Star Wars Reveals The Secrets Of Dark Rey’s Lightsaber From The Rise Of Skywalker

Rey Star Wars Rise of Skywalker

Star Wars archivist Madlyn Burkert has recently shared some of the secrets behind the designing process of Dark Rey’s double-bladed lightsaber in The Rise of Skywalker.

While fans had a lot of theories about ‘Dark Rey’ as featured in the D23 trailer for the last movie in the Skywalker Saga, the film ultimately disappointed us by revealing that the evil counterpart to the Sequel Trilogy’s main protagonist was but a mere illusion, the same kind that haunted Luke during his training in The Empire Strikes Back. Still, J.J. Abrams did give us a few fleeting moments with the character and even brandished her with a cool-looking red double-bladed lightsaber. Only this time, Dark Rey’s weapon seemed more complex than what Darth Maul wielded in the Prequel Trilogy.

In fact, according to a recent interview with Lucasfilm’s archivist, Madlyn Burkert, the design team spent a lot of time perfecting the weapon with numerous tiny details, even if Daisy would go on to use it briefly. Early concepts envisioned a visually similar look to the saber’s hilt when compared to Rey’s staff, but they ultimately decided against going with that idea since it was too much in line with the character’s light side.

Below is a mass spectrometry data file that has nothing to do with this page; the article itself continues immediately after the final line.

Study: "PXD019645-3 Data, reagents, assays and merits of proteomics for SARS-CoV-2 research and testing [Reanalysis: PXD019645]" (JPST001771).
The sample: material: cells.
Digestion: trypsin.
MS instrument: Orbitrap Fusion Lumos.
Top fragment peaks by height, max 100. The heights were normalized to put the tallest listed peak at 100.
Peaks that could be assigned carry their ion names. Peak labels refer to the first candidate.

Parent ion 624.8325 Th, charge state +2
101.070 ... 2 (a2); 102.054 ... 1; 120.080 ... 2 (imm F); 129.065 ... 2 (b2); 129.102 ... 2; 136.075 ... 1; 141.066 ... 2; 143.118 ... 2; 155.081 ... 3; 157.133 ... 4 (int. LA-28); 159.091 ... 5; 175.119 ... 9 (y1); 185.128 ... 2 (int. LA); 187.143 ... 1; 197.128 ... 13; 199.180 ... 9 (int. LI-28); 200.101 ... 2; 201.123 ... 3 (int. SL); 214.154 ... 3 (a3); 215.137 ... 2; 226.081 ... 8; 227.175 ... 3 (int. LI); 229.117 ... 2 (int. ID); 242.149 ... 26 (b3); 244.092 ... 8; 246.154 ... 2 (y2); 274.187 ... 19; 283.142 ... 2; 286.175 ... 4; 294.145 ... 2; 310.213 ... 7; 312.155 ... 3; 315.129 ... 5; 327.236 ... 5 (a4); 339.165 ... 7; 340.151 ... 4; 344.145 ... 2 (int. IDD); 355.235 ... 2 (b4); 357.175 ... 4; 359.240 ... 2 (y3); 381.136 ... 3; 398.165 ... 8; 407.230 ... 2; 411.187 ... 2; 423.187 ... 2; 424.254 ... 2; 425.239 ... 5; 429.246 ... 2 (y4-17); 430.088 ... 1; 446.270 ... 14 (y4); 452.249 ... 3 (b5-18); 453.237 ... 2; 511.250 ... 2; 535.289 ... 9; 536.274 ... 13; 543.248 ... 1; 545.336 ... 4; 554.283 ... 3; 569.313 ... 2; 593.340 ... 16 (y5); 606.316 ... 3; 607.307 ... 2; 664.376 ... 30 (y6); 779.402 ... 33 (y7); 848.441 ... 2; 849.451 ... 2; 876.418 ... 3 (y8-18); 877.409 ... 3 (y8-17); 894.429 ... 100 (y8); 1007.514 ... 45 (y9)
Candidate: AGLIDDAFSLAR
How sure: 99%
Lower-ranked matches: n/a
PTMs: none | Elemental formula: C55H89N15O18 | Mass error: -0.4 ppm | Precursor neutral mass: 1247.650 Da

So, to show the clear contrast between what she could become if she were to give in to the Dark Side of the Force, designers adored the saber with red and black accents. As Burkert herself puts it:

“There’s a lot of red details on this and we often associate that color with the dark side, with the Empire or the First Order.”

Taking a closer look at the weapon, she revealed that the saber is held by two strong magnets to give it some weight upon ignition, and continued to explain what made it the ultimate tool for a Dark-Side practitioner.

“It kind of gives you that sense that heat has come out of this piece on the regular,” she said. “There are some parts of it that you can tell are painted to look like it’s worn. And other elements that are clearly paint loss suffered during filming. We like to keep it as is just to show us this is part of the life of this object.”

Interesting stuff, and as is the case with most things in the last Star Wars movie, it’s a shame that the director didn’t get to properly use all these intricate details and bring them to life on the big screen.